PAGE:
• #21
Math Is Hard
Staff Emeritus
Science Advisor
Gold Member
4,527
28
Please give Tsu my love. Hope she is feeling much better now.

p.s. Good job taking care of her, Ivan!
 
  • #22
Evo
Mentor
23,153
2,778
I believe the point is to dissolve it quickly and some is quickly taken up through the sublingual blood vessels (nitroglycerin is also given under the tongue). I've also read that one shoud chew the aspirin and swallow it. At least 160 mg of aspirin is recommended.
What I've read agrees with Astronuc, chew and swallow it, do not place it under the tongue.
 
  • #23
berkeman
Mentor
58,024
8,082
Please remember that any suspected head injury is a contra-indication for aspirin or any other blood thinners. Absent a suspected head injury, most local BLS protocols allow suggesting/offering asiprin to the Pt.
 
  • #24
Danger
Gold Member
9,607
246
I'm glad to hear that our favourite gal is going to be okay. Even when she isn't posting, I can sense her lurking over your shoulder. Knowing that she's around makes me happy. Long live Tsu!
 
  • #25
Tsu
Gold Member
371
63
I chewed, but I didn't swallow. :rofl:

:) Thanks everyone! I so appreciate your good wishes.

I'm doing just fine. I had been to the dental hygenist the day before so I was most concerned about the possiblity of pericarditis. I have a heart murmur so I have to take antibiotics prior to cleaning to prevent such a thing, but nothing is guaranteed. Cat scan ruled out the clot and the pericarditis, and the nuc. med. cardiac scan showed a very healthy heart with a good ejection fraction. Doc said I was in good shape while doing the treadmill. :)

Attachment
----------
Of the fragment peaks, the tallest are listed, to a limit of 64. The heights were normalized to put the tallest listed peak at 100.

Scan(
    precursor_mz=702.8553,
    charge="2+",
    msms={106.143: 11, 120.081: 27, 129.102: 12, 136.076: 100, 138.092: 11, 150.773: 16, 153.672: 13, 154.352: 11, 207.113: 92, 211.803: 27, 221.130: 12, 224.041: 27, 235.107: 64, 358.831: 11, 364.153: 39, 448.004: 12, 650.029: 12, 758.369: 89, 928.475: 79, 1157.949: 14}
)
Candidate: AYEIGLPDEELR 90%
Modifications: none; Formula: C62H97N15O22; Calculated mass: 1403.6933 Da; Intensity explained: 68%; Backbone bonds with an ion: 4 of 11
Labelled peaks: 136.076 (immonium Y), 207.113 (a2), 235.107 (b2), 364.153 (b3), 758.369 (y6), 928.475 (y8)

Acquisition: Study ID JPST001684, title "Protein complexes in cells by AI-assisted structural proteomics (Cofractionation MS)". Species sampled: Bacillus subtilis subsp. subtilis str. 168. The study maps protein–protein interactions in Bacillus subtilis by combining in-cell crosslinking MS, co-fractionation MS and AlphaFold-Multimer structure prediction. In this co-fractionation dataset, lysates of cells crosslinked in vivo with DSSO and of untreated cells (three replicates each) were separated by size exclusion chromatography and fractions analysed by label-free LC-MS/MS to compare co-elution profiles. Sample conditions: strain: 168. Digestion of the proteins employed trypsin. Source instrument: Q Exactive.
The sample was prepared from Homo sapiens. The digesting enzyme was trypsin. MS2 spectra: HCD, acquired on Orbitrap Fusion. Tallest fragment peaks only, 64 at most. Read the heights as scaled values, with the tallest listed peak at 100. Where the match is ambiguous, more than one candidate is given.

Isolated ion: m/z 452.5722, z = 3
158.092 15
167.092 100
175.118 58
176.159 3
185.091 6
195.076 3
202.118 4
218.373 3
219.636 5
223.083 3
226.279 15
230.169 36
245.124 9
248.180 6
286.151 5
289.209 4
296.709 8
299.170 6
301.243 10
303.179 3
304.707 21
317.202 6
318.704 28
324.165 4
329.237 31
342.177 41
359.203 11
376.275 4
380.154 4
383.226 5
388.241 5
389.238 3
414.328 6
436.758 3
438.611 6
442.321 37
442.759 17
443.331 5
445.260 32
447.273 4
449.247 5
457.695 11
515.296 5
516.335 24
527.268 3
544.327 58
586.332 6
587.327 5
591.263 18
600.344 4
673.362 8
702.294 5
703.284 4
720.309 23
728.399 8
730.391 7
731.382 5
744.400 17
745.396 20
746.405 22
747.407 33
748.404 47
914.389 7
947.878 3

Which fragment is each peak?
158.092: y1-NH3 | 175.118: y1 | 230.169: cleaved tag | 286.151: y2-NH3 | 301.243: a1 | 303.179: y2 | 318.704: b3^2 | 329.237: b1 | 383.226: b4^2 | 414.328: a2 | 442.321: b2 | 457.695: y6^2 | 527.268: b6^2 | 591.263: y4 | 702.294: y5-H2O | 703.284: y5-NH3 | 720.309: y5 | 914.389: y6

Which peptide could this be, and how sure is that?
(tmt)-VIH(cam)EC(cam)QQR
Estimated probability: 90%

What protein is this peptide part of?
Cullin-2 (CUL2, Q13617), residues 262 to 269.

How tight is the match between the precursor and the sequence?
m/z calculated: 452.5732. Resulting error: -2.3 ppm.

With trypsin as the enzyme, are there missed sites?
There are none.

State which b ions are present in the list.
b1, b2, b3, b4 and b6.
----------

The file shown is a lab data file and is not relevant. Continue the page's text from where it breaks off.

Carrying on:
They did notice a possible pneumonia on the cat scan that didn't show on the chest xray and also a nodule on an adrenal gland that will be followed up in 4-6 weeks. Meanwhile, a quick round of antibiotics and a couple days off...

Hmmm.... the adrenal nodule COULD possibly explain the intense, excessive sweating I've been experiencing.... "Hey!! COOL!!! I'm not going thru menopause! I have a pheochromocytoma!!" :rofl:
 
Last edited:

Related Threads on Scary night

Replies
37
Views
45K
  • Last Post
2
Replies
26
Views
14K
  • Last Post
2
Replies
29
Views
7K
  • Last Post
Replies
23
Views
5K
  • Last Post
4
Replies
86
Views
7K
  • Last Post
4
Replies
80
Views
12K
  • Last Post
Replies
15
Views
3K
  • Last Post
Replies
1
Views
4K
  • Last Post
Replies
24
Views
3K
  • Last Post
2
Replies
41
Views
5K
Top